Cloud service providers

Insanely Easy Ways to Get the Right Cloud Service Providers for Your CPA Firm

October 13, 2016


CPAs are moving to the cloud in greater and greater numbers. A December 2015 survey conducted by CPA Magazine reveals that 40% of CPA firms are already using cloud services, and many more say they will do so within the next year or so.

The term “cloud” refers to computer-based IT services that are delivered via the internet rather than from a firm’s own installed hardware and software. This is often called Software as a Service (SaaS). Perhaps your firm has been considering moving your IT functions to the cloud. There are a number of significant advantages to doing so.

Advantages of cloud computing for a CPA firm

SaaS allows you to access your software and data through any internet-connected device that supports a web browser. It might be your office computer, a laptop you carry with you while traveling, or even your smartphone. This means that you, your staff, and your clients can easily collaborate on tasks, sharing information in real time.

Choosing the right cloud services provider will allow you to focus on accounting, not technology. The vendor will take care of installing, maintaining, and upgrading the hardware and software required to provide the services you depend on, relieving your practice of tasks that have nothing to do with your core mission.

Perhaps the greatest benefit CPA firms gain by moving to the cloud is lower costs. SaaS works on a subscription model in which customers pay a monthly fee based only on the amount of the service they consume during that billing period. This allows a firm to avoid all the up-front capital costs associated with purchasing and maintaining its own servers and software.

But will your data be safe in the cloud?

The major hesitation many CPAs have about joining the cloud computing revolution is concern about the security of their data. By using the SaaS model, an accounting firm entrusts its business-critical data, including sensitive client information, to an outside vendor. Rule 301 of the AICPA Code of Professional Conduct and Internal Revenue Code Section 7216 require CPAs to insure that a client’s confidential information is protected at all times. How can a CPA firm do that when the data is no longer under its direct control?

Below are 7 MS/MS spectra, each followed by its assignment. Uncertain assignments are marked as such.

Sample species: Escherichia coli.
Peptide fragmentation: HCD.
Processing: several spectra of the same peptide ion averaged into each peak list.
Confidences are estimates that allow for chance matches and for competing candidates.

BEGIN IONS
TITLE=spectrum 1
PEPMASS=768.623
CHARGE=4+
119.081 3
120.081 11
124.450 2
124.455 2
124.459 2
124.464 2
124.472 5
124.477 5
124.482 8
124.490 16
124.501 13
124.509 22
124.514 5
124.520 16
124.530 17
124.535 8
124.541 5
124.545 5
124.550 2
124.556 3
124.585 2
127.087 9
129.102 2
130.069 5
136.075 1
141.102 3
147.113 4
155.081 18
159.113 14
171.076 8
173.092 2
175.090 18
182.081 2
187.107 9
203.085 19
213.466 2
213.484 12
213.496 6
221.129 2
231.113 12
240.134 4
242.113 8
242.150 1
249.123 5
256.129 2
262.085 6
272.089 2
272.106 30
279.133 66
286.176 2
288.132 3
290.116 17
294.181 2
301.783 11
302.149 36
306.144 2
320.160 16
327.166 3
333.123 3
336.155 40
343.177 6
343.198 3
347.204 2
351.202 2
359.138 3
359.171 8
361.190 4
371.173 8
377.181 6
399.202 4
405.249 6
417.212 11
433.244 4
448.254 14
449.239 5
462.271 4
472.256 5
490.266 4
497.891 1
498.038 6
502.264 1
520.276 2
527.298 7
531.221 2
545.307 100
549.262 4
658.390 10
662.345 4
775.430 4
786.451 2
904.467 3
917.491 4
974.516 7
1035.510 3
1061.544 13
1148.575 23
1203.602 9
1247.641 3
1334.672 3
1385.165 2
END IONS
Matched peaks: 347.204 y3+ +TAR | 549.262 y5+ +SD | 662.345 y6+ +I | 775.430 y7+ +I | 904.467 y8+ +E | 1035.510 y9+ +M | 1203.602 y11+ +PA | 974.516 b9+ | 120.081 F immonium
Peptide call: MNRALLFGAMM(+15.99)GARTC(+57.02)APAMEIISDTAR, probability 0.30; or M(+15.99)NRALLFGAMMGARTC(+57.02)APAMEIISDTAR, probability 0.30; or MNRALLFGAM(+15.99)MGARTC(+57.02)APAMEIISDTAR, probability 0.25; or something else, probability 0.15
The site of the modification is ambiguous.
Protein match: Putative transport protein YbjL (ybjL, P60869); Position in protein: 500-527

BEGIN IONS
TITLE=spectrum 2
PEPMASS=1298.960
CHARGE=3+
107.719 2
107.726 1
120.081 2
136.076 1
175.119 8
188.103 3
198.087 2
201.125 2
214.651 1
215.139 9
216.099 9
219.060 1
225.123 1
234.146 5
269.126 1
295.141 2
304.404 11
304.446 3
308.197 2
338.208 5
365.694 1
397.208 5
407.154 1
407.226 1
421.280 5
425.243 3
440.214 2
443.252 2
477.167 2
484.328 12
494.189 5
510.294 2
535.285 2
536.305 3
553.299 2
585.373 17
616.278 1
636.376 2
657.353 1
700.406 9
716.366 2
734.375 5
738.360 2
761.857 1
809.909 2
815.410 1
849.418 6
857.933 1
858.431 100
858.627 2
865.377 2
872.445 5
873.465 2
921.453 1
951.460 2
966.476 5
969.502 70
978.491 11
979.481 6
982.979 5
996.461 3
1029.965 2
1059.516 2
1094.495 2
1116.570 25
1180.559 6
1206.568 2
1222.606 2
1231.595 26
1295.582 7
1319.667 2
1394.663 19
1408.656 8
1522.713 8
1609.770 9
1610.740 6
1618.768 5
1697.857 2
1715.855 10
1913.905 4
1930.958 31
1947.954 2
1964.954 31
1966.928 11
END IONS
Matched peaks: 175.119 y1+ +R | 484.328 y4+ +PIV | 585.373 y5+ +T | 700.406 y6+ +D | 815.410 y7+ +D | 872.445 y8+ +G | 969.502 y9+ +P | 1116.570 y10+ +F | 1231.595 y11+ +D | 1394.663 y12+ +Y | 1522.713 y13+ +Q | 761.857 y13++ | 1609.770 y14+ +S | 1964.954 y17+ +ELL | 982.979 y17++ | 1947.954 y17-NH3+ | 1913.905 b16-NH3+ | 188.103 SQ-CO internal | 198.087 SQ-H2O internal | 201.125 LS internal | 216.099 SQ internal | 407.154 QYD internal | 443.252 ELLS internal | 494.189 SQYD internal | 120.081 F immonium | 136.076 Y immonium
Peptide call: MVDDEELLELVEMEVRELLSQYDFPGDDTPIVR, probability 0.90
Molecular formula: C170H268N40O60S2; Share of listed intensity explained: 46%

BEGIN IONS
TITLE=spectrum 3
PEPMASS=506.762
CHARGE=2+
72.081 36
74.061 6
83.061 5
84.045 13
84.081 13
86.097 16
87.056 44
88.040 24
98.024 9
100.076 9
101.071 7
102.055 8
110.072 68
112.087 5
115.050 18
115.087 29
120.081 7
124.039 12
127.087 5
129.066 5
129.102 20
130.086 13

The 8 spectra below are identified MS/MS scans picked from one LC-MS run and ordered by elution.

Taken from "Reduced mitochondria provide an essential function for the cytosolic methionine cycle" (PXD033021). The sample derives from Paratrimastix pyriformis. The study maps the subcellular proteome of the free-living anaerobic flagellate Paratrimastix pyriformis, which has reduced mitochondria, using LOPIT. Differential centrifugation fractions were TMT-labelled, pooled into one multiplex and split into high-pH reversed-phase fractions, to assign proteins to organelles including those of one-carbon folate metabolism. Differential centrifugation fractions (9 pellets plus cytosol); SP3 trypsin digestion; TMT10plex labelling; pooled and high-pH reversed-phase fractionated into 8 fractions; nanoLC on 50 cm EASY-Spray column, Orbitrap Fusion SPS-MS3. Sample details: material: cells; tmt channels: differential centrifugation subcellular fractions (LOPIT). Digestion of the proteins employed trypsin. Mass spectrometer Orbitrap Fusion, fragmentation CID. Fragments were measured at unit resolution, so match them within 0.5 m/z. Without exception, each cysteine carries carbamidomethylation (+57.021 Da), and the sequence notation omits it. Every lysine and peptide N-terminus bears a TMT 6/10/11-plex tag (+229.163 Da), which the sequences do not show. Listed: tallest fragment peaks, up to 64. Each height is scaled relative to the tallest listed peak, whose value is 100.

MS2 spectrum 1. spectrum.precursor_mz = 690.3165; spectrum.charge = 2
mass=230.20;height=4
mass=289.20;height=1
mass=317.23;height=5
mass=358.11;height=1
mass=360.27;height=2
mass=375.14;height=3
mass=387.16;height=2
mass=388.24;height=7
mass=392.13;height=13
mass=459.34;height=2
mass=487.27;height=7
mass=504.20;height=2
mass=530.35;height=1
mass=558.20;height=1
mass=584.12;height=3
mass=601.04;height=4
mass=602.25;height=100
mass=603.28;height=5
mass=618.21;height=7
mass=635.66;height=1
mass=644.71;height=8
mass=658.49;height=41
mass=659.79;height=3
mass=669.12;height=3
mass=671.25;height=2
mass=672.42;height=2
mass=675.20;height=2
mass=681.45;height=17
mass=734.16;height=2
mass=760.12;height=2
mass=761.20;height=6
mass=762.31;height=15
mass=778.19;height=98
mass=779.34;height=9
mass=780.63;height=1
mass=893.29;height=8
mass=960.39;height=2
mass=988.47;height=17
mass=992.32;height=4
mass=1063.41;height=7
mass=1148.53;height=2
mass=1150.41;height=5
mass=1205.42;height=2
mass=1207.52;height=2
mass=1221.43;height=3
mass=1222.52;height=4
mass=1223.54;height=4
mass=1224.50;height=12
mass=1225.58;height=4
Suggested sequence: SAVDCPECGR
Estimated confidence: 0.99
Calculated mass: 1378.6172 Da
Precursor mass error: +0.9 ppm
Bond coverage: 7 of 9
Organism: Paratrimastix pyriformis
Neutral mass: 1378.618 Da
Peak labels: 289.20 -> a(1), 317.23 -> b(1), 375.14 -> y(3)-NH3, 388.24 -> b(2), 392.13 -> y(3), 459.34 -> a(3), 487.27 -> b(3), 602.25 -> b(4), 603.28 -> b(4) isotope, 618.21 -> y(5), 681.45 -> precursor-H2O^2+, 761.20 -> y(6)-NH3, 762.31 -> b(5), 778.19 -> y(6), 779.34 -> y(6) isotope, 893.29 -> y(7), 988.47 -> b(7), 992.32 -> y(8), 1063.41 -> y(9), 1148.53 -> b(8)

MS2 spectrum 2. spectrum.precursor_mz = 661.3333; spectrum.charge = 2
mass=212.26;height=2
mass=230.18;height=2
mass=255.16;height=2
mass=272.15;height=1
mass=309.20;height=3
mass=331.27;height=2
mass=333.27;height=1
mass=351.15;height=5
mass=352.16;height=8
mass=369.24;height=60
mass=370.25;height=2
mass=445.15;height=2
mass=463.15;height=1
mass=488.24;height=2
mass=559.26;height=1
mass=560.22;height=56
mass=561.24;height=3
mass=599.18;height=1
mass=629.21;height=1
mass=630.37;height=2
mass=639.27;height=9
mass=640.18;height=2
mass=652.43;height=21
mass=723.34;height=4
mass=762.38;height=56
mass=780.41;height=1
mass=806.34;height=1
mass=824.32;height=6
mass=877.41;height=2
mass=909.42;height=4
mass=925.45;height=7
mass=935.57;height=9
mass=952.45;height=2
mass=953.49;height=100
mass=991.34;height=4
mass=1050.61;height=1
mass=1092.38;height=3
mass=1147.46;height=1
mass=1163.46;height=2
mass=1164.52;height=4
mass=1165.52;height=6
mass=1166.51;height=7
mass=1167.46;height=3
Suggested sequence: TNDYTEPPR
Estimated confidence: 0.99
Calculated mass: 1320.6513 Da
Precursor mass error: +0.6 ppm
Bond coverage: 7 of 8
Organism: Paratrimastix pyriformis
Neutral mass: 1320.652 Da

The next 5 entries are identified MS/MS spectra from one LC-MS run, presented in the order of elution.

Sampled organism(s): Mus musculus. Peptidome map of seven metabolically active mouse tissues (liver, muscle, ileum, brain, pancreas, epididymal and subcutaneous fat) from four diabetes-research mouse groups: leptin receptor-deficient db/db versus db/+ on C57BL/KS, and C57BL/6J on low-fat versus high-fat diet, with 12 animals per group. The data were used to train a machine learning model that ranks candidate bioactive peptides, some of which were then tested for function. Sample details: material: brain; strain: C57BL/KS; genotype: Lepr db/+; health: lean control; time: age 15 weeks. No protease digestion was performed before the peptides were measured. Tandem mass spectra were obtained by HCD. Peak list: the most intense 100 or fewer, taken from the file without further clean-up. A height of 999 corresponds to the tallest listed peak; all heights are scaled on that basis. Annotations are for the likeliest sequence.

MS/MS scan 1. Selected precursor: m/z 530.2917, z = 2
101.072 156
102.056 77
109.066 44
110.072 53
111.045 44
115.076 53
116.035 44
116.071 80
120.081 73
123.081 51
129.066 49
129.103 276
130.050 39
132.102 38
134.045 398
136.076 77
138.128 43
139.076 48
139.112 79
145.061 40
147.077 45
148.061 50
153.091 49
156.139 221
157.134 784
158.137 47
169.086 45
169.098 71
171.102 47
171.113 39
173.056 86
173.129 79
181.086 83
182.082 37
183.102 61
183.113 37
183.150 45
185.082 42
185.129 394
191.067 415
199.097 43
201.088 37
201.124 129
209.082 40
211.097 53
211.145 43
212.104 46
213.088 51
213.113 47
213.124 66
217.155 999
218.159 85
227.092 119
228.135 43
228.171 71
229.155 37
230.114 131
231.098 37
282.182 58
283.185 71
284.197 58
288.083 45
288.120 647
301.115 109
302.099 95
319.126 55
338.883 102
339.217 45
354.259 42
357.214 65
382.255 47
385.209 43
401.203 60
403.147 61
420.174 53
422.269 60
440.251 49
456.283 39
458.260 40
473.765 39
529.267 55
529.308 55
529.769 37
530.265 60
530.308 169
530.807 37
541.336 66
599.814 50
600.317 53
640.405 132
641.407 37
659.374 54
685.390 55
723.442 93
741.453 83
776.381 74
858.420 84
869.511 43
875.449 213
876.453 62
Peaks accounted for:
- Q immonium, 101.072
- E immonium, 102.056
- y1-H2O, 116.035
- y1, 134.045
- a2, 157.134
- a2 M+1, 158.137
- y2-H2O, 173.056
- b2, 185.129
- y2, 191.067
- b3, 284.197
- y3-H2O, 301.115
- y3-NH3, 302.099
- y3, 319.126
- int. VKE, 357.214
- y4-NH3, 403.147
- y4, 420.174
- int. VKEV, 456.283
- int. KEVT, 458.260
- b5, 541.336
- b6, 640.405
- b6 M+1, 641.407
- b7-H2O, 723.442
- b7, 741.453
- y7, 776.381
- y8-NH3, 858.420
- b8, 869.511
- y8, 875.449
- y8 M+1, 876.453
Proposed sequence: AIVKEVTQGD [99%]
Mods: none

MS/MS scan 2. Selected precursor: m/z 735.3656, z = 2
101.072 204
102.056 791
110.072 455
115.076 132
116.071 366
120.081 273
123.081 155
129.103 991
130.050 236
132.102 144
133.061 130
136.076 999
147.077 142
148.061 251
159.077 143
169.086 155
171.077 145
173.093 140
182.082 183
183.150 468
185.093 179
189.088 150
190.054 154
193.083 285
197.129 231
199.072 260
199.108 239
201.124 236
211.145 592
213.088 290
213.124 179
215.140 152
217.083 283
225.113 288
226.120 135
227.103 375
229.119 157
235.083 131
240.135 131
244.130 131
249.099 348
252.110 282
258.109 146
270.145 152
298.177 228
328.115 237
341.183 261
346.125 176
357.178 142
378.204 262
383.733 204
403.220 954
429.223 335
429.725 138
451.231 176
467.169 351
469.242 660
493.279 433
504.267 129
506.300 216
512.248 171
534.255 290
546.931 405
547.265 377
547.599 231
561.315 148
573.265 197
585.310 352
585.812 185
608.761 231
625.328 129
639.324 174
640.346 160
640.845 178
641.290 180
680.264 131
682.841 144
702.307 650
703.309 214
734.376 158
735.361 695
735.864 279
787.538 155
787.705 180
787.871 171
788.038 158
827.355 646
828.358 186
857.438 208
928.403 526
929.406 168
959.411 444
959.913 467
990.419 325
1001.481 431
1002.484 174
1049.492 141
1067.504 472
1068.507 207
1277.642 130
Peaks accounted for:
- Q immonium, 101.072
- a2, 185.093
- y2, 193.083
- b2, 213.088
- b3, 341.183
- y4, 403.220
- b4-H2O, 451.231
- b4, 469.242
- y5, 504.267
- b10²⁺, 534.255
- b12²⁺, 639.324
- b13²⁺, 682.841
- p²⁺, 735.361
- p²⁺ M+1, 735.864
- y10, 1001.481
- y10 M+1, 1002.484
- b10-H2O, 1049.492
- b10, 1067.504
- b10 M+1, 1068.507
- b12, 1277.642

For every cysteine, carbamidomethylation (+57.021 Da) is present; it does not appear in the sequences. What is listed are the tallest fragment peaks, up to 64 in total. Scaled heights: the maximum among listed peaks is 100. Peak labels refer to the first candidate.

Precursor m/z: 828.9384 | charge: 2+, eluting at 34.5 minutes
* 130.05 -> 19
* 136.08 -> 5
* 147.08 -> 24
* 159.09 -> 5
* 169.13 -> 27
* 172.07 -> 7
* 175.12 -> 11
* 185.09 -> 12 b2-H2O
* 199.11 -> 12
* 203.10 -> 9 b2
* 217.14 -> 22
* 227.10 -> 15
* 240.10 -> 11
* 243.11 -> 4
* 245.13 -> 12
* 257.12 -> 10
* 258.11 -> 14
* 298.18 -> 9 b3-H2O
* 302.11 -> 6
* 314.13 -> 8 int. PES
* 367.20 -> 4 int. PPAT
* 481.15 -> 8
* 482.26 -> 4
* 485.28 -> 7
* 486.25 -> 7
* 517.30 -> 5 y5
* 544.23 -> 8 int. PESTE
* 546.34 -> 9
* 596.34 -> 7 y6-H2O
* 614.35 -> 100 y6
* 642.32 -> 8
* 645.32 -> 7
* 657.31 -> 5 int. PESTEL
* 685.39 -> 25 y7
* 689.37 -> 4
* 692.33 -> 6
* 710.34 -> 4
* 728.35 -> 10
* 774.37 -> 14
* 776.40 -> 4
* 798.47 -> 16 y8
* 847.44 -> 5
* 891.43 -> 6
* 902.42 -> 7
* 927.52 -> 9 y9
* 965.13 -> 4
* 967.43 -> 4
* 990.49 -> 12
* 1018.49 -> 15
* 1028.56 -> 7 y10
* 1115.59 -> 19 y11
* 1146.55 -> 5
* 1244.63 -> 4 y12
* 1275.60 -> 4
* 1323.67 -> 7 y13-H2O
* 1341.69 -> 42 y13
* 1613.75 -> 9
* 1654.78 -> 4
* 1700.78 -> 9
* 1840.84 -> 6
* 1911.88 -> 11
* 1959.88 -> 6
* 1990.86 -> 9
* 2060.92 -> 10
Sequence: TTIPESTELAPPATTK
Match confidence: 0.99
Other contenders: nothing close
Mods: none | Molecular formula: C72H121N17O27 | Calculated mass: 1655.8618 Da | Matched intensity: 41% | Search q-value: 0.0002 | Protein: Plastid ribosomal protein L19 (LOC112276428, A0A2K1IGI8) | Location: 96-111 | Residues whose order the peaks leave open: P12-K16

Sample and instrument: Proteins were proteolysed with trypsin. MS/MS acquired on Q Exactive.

Actually, a premier cloud services provider like TOSS C3 will necessarily have a level of expertise in data protection that goes far beyond what a CPA practice could achieve on its own. That’s their business. So, the key to ensuring that your firm’s data is protected in the cloud is choosing the right cloud services vendor.

How to choose the right cloud services provider

Because of the data protection issue, the Code of Professional Conduct requires that a CPA exercise due diligence in choosing a cloud services vendor. Here are some steps that should be taken before a selection is made.

1. Perform a background check: Is the vendor financially stable? What is their reputation in the industry for reliability and integrity in their relations with customers?

2. Ask the vendor some key questions about their operations: Are they familiar with and able to meet the data protection requirements to which a CPA practice must adhere? Does their data center have an AICPA Service Organization Controls (SOC) report?

  • –What specific measures does the vendor have in place to make sure that sensitive data remains secure from unauthorized exposure, that it will not be intermingled with the data of other customers, and that it can be recovered in the event of equipment failure or natural or man-made disaster?
  • –Where will your data be stored? Is it possible that your clients’ confidential data will be physically housed in locations that are not under the jurisdiction of U.S. law?
  • –What level of availability (percent of time the service is up and usable) does the provider guarantee?

3. Get it in writing!

Ethics Ruling 1 of ET §391 states that a CPA “should enter into a contractual agreement with the third-party service provider to maintain the confidentiality of the information and be reasonably assured that the third-party service provider has appropriate procedures in place to prevent the unauthorized release of confidential information to others.”

Contractual agreements with cloud service providers usually take the form of a Service Level Agreement (SLA) that defines the services to be provided, as well as procedures and penalties should defaults occur. The SLA should address issues such as who owns the data stored on the vendor’s servers (it must be clear that your firm retains ownership of its data), whether the vendor assumes legal responsibility for safeguarding that data (AICPA recommends that a CPA not use a vendor who attempts “to disclaim liability for their own errors, omissions, or neglect”), how and under what circumstances the vendor must notify you of security breaches, and how you can retrieve and transfer your data in the event your relationship with the vendor is severed for whatever reason.

Is it time for your firm to move to the cloud?

More and more CPAs are finding that by doing their due diligence in selecting a cloud services provider, they can receive the substantial benefits cloud computing provides, while gaining an even greater level of confidence that their sensitive client data will remain safe.

If you would like to explore how moving to the cloud can benefit your firm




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